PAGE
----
Who is like thee, and who is equal to thee, and who is comparable to thee, the God who is great, mighty, and awesome, God most high, master of heaven and earth? We shall praise thee, and laud thee, and glorify thee, and bless thy holy name. As it is said: « Bless the Lord, 0 my soul; / And all that is within me, bless His holy name. » (Ps. 103:1).16

A medieval legend attributed this prayer to Peter. In the absence of data it is not possible to verify such an attribution, but it is easy to imagine that Peter, the only apostle to whom the Father had revealed the true nature of the Messiah (Mt. 16: 16ff), would have grasped the significance of the Last Supper more clearly than the other apostles. In consequence, not finding in the psalms the full expression of his gratitude, he might have formulated a prayer in which he recognized that the incapacity of man to praise God adequately was the best expression of his own inward consciousness.

On the other hand, at this point in the Passover ceremonial another tradition (Tosefta) prescribes that it must end with the following verse from one of the Psalms of Praise: « Blessed is he who comes in the name of the Lord. » This conclusion anticipates both by invocation and implied desire the coming of the Messiah and his salvation. It is followed by a final hymn to God, Redeemer of his people.


There have been various attempts to specify at exactly what point during the Passover meal Jesus pronounced the words of consecration, words which nobody before him had ever pronounced: « Take and eat of this, for it is my Body, » and « Take and drink of this, for it is my Blood. » These words are the answer to all the prayers for messianic redemption: today everything is fulfilled.
The Gospel texts give us little information, but from them we know that Jesus washed the feet of the apostles (Jn. 13 : 1), consecrated bread, and a short time afterwards, towards the end of the meal, consecrated wine (Lk. 22 : 20). Finally, before going out, hymns were sung (Mk. 14 : 26; Mt 26 : 30). We would like to be able to situate these actions correctly in the framework of the Jewish ritual so as to reconstruct this unique Passover meal. All the actions of Jesus mentioned by the evangelists have their counterparts in the ritual actions of the Paschal meal, but at the Last Supper their aspect is different. A possible example of this is the washing of the disciples' feet. In the Passover rite, before the meal the master of the seder washes his hands before reciting the blessing over the bread; Jesus follows this custom, but he adapts it.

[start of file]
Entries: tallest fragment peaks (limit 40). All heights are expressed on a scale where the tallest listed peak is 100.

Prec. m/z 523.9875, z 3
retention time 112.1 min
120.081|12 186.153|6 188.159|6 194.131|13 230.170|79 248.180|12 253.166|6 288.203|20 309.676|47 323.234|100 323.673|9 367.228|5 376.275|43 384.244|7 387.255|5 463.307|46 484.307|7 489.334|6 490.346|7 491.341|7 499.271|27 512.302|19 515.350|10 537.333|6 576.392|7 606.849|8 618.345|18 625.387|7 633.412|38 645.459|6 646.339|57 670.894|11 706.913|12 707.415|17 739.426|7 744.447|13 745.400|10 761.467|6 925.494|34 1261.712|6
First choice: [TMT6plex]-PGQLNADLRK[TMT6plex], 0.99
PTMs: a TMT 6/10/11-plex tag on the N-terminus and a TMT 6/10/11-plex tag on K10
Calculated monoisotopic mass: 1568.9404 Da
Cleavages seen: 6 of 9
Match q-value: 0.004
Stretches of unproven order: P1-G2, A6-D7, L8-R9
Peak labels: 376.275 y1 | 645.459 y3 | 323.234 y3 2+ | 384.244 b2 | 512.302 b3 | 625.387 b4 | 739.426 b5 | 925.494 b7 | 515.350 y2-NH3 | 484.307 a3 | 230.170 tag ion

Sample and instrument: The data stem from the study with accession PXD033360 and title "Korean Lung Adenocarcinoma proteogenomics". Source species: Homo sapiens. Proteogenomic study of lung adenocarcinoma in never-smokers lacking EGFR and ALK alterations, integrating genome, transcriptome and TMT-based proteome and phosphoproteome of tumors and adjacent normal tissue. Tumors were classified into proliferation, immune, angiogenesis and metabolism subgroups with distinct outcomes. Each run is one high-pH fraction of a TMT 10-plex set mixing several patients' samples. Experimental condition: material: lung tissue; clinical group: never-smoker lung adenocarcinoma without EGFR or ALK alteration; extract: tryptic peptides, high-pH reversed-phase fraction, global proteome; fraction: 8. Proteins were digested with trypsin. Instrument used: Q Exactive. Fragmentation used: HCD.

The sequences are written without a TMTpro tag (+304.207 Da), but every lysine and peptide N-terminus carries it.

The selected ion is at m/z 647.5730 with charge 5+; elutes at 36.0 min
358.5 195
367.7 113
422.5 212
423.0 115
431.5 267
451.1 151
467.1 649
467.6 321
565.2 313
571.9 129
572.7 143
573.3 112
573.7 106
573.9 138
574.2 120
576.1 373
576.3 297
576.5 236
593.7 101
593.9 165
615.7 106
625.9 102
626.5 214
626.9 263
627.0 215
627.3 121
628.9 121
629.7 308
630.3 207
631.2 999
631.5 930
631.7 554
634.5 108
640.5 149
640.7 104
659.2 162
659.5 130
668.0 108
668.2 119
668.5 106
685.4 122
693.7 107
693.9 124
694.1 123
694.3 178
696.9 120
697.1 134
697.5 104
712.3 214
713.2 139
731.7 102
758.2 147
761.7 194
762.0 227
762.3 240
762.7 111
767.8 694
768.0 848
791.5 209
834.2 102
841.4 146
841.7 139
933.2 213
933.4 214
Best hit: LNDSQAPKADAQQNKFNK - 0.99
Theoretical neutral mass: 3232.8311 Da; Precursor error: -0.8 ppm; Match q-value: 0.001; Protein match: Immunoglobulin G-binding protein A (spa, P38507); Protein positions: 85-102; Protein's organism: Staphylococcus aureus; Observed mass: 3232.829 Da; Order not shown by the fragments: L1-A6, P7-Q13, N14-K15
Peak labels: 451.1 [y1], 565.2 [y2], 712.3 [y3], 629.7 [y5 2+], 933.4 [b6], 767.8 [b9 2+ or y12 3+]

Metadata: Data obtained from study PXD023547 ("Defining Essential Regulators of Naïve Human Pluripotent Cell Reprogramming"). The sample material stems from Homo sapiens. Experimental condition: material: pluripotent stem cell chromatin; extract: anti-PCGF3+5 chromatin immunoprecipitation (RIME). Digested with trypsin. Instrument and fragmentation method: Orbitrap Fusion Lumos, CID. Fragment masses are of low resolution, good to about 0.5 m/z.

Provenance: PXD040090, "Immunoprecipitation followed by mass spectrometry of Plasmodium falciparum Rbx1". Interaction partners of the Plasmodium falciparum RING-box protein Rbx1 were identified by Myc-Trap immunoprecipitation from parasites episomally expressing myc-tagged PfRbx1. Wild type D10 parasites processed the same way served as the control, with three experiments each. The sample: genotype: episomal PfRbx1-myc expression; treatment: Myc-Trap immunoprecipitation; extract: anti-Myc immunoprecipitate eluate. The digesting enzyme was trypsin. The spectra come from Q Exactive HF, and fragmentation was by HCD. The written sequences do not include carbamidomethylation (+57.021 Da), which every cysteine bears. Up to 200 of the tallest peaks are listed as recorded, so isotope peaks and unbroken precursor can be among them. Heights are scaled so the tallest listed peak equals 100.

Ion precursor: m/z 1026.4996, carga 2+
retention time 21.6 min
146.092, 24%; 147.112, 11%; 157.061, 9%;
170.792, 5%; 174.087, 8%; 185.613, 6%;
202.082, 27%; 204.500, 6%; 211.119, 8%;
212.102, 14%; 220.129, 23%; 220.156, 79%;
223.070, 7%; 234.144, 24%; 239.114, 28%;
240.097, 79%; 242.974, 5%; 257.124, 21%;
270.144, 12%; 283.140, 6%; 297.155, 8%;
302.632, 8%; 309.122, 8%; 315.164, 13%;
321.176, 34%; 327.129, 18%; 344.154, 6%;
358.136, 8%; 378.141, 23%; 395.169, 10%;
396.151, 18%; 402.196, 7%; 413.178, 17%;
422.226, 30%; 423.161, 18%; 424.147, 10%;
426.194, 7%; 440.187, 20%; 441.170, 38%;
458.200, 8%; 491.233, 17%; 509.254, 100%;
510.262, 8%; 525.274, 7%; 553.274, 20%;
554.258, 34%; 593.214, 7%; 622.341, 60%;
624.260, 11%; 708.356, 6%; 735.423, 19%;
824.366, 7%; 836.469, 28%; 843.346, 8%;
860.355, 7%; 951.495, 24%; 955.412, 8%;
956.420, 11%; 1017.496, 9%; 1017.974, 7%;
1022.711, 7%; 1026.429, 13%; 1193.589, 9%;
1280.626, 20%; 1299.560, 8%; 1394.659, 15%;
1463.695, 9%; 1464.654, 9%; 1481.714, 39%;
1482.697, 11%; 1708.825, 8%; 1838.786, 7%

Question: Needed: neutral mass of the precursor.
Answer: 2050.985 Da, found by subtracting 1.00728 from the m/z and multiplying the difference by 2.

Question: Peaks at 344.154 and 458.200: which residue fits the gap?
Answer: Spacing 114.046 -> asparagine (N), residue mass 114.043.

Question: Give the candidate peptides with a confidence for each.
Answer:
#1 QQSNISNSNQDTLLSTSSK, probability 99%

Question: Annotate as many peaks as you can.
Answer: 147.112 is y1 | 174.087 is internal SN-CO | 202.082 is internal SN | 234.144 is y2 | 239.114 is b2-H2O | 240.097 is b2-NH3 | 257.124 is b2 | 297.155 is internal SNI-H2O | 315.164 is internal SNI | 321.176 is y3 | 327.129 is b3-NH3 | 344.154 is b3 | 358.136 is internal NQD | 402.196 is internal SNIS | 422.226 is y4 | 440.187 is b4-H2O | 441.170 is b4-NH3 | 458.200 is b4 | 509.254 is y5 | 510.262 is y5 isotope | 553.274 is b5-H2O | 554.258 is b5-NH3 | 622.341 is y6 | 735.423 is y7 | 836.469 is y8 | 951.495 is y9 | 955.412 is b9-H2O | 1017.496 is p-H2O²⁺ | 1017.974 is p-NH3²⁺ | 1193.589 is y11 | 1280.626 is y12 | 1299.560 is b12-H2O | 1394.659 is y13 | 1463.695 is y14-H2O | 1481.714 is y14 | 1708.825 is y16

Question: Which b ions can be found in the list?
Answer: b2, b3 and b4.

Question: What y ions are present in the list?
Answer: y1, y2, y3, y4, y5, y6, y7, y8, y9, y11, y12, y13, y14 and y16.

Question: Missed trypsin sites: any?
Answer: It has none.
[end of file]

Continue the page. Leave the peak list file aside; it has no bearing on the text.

The words of consecration over the bread transcend all ritual tradition, but is it not possible that they were introduced by the formula already quoted, which is still used by every observant Jew when he breaks bread: « Blessed art thou, 0 Lord our God, who bringest forth bread from the earth. » The Last Supper was a meal overshadowed by the presentiment of death, and the apostles, even if they did not fully understand, surely felt something of this presentiment. In such a context the above blessing must have assumed the tone and the importance of a prophecy of the Resurrection. Jesus identified the bread with his body, so the implication was clear: just as the Lord brought forth bread from the earth so would he bring forth from the grave that body soon to be buried. Moreover, Jewish mysticism was later to speculate that the bread and wine represent both Israel and the Messiah.17

It is possible also to see in the broken matzah, which is blessed twice during the Passover meal and hence is particularly sacred, the bread which Jesus consecrated and gave to his apostles. In Jewish tradition the unleavened bread came to be eaten with the lamb, and in time it recalled the lamb; " this leads to the supposition that all the prescriptions relating to the lamb were applied to the bread." Hence this would be the bread over which the Lamb of God, come to perfect the Jewish Passover sacrifice, would have pronounced the words of consecration.